The Netflix series, House of Cards, opens with these words:
There are two kinds of pain — the sort of pain that makes you strong and useless pain, the sort of pain that’s only suffering. I have no patience for useless things. Moments like this require someone who will act, do the unpleasant thing, the necessary thing.
Such is a politician’s view on suffering. They play God.
Silence by Shusaku Endo upends every firmly-held belief you’ve ever had on suffering and what it means to love God. The book takes place in 17th century Japan, a time when Christianity had been outlawed. Christians were being rounded up and tortured until they apostatized. Father Rodrigues, a Portuguese priest, makes his way into Japan where he witnesses and experiences unspeakable suffering.
Over the past week I have received an email, basically the same one, from several different people asking for prayer for the Christians in Syria. The email draws on quotes from emails from missionaries in Syria. Here are two excerpts:
We lost the city of Queragosh (Qaraqosh). It fell to ISIS and they are beheading children systematically…
…ISIS is systematically going house to house to all the Christians and asking the children to denounce Jesus. He said so far not one child has. And so far all have consequently been killed. But not the parents….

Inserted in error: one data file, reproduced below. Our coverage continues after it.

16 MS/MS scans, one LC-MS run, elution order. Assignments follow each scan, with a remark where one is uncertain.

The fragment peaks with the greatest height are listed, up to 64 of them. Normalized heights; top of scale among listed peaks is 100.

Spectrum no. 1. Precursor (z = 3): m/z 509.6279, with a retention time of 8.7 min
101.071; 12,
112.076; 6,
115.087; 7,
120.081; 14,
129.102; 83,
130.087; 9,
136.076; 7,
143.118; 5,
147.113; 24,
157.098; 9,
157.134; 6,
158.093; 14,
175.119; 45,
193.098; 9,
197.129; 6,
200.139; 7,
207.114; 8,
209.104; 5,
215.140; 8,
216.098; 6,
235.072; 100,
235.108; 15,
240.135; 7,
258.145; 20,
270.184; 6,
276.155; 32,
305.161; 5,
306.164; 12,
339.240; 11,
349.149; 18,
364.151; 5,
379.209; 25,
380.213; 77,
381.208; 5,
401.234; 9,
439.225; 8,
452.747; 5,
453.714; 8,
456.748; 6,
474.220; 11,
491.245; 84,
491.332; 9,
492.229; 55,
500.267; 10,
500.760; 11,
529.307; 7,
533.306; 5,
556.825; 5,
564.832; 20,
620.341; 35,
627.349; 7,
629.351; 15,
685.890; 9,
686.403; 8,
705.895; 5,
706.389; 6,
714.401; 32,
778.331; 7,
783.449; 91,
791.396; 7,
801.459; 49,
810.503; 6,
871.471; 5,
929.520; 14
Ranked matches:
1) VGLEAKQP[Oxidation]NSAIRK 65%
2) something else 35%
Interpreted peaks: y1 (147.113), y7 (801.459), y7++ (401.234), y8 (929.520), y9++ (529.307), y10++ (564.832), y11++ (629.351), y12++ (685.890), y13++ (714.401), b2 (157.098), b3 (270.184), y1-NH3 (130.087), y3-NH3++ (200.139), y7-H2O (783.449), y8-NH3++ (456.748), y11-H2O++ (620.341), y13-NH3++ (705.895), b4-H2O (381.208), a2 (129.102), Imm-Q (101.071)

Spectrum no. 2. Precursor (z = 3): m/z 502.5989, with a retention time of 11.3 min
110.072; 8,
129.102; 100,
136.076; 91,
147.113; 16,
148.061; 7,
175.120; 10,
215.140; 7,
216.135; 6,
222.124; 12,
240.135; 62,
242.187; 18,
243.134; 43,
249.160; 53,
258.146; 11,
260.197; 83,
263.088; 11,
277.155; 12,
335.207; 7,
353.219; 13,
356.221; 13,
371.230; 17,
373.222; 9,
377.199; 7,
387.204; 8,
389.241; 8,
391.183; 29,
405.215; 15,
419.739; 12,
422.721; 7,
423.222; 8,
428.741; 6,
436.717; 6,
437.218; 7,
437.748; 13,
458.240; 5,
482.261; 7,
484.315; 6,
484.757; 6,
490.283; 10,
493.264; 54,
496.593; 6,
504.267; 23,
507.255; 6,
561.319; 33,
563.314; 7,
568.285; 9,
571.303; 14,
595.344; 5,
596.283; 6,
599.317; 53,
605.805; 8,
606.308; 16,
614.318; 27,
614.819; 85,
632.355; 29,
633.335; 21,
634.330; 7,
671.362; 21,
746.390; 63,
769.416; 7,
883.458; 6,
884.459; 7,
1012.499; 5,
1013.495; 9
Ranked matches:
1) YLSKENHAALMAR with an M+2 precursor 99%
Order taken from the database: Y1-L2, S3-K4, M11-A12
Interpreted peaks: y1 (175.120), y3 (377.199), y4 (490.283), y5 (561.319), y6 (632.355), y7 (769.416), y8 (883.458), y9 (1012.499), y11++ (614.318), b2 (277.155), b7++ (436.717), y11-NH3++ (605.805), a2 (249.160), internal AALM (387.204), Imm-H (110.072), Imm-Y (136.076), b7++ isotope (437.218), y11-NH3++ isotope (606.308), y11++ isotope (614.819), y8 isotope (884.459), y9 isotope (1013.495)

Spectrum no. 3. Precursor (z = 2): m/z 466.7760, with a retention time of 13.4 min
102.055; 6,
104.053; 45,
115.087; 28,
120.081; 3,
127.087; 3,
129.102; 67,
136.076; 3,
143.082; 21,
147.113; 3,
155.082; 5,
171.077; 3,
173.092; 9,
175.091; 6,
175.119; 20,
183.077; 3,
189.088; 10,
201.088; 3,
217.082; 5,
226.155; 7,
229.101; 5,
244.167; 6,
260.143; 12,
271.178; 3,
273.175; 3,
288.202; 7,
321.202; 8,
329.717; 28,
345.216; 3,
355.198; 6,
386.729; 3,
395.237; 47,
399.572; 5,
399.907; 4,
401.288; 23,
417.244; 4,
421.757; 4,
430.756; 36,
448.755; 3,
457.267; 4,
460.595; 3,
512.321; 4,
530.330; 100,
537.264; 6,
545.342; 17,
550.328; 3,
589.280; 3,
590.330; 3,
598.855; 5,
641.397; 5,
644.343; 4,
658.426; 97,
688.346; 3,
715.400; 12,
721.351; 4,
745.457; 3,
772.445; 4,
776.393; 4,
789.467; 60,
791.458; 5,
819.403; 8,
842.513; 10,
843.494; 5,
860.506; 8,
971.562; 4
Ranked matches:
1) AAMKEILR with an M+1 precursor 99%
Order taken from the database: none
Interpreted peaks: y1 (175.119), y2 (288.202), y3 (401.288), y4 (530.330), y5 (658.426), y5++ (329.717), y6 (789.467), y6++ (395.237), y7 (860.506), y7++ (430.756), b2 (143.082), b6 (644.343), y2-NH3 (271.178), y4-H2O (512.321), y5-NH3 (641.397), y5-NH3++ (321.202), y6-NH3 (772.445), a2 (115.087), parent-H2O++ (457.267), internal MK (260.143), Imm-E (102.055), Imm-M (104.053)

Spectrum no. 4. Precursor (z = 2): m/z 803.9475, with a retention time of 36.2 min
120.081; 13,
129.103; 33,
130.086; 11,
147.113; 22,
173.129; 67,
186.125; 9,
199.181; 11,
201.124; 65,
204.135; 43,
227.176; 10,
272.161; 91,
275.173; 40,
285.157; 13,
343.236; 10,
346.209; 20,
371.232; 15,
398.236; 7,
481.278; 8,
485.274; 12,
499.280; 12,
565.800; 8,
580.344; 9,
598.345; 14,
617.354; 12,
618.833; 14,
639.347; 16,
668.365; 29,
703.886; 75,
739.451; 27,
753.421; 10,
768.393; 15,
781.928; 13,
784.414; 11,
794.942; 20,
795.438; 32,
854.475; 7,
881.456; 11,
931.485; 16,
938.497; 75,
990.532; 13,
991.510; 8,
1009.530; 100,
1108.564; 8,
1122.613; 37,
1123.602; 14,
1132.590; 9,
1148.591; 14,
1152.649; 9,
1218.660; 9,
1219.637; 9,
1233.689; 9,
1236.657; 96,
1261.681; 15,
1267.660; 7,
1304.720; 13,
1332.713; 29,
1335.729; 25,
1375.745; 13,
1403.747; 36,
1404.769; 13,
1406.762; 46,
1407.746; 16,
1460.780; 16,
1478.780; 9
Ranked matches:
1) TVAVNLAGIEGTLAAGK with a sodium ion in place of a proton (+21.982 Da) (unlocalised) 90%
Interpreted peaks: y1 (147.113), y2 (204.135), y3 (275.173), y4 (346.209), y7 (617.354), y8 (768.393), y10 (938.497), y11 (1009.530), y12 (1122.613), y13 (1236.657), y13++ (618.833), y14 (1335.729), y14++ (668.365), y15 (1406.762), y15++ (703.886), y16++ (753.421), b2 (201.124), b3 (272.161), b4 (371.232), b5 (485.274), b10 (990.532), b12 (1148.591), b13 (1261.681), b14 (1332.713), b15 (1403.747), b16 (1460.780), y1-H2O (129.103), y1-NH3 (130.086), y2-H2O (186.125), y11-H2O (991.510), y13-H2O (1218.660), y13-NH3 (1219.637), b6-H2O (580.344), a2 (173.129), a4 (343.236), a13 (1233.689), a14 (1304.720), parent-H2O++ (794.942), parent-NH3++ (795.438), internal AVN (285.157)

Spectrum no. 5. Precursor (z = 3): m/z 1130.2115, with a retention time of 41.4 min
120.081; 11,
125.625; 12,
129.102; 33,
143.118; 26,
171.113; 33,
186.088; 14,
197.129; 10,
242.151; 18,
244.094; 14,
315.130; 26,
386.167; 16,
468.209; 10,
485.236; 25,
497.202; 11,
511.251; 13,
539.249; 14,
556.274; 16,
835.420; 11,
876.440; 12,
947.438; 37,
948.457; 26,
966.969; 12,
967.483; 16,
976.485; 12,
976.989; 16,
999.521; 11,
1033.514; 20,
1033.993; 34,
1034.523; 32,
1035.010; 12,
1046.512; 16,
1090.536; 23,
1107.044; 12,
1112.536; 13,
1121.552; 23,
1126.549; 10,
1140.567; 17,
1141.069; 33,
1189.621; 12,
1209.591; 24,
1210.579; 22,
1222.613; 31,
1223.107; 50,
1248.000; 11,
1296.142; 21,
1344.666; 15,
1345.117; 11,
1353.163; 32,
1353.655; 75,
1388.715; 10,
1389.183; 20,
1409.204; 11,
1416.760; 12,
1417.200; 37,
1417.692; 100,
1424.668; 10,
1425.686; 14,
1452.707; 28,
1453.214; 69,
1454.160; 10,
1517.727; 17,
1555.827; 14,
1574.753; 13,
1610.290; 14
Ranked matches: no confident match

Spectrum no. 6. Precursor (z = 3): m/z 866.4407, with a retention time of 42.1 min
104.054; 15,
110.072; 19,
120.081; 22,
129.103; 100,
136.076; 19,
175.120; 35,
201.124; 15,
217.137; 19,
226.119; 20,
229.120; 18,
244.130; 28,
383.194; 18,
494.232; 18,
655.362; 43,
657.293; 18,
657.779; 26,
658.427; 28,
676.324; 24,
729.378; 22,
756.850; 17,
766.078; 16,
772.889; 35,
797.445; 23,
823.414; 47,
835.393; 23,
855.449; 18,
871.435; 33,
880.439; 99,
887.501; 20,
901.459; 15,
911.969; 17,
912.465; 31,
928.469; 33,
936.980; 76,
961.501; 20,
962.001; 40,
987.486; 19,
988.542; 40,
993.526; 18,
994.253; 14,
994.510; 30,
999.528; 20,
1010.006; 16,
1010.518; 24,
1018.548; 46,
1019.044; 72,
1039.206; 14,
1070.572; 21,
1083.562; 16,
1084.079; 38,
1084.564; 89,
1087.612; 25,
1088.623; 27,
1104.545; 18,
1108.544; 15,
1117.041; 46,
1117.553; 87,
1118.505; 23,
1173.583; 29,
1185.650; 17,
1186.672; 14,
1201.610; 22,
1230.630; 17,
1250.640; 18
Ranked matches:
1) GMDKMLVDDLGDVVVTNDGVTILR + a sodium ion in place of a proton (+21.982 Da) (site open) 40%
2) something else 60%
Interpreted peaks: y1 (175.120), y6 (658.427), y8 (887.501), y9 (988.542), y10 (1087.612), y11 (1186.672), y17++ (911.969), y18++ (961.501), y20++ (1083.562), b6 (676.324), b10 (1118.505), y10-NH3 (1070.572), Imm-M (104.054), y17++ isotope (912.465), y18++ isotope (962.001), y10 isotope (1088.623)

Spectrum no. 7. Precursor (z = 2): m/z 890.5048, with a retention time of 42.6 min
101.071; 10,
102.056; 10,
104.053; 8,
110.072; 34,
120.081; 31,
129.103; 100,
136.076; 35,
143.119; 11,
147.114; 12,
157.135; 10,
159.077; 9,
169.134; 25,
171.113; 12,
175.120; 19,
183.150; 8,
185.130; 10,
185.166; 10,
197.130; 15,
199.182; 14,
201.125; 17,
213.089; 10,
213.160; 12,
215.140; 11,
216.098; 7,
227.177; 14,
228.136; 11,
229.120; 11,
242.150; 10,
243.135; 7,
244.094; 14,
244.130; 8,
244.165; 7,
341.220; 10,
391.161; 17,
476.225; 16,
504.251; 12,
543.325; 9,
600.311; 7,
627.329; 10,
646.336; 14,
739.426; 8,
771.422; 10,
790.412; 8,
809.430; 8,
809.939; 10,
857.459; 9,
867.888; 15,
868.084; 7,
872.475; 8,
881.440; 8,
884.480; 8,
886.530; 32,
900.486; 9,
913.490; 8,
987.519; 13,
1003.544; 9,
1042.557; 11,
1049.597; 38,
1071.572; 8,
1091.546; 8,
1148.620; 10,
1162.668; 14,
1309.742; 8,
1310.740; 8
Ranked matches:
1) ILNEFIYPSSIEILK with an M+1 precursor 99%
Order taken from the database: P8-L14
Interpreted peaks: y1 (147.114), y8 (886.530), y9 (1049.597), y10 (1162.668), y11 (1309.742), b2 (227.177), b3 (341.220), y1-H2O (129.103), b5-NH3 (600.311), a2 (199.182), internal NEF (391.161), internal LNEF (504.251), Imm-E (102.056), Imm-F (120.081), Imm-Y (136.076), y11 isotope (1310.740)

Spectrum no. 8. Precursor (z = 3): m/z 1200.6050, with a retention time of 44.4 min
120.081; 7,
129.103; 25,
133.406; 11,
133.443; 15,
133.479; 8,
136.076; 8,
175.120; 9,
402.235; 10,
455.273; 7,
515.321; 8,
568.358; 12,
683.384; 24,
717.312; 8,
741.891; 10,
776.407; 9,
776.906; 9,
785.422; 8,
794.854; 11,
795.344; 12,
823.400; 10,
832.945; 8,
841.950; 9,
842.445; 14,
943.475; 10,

Unspeakable suffering. I cannot imagine what it is to watch your child beheaded for Christ.
Where is God in the midst of this? Why is He silent?
The immediate feeling is that we must do something, and surely we must. Like Frank Underwood (in House of Cards), we feel like we need ” someone who will act, do the unpleasant thing, the necessary thing.”
The bigger battle, though, is an unseen one, a spiritual one. The obvious choices for the battle we see may not be the right choices for the real war. Plus, I would posit that there is no useless pain, only pain we wish we didn’t have to deal with.
At his darkest moment, Father Rodrigues hears Christ say,
…It was to be trampled on by men that I was born into the world. It was to share men’s pain that I carried my cross.
Silence is a book that raises more questions than it answers. It answers questions in disturbing ways. It is a book that will stay with me, or anyone who dares to read it, for a long, long time.
A better write-up, and what led me to this book in the first place, is “The Harrowing Silence: A Book Recommendation” by Pete Peterson at the Rabbit Room.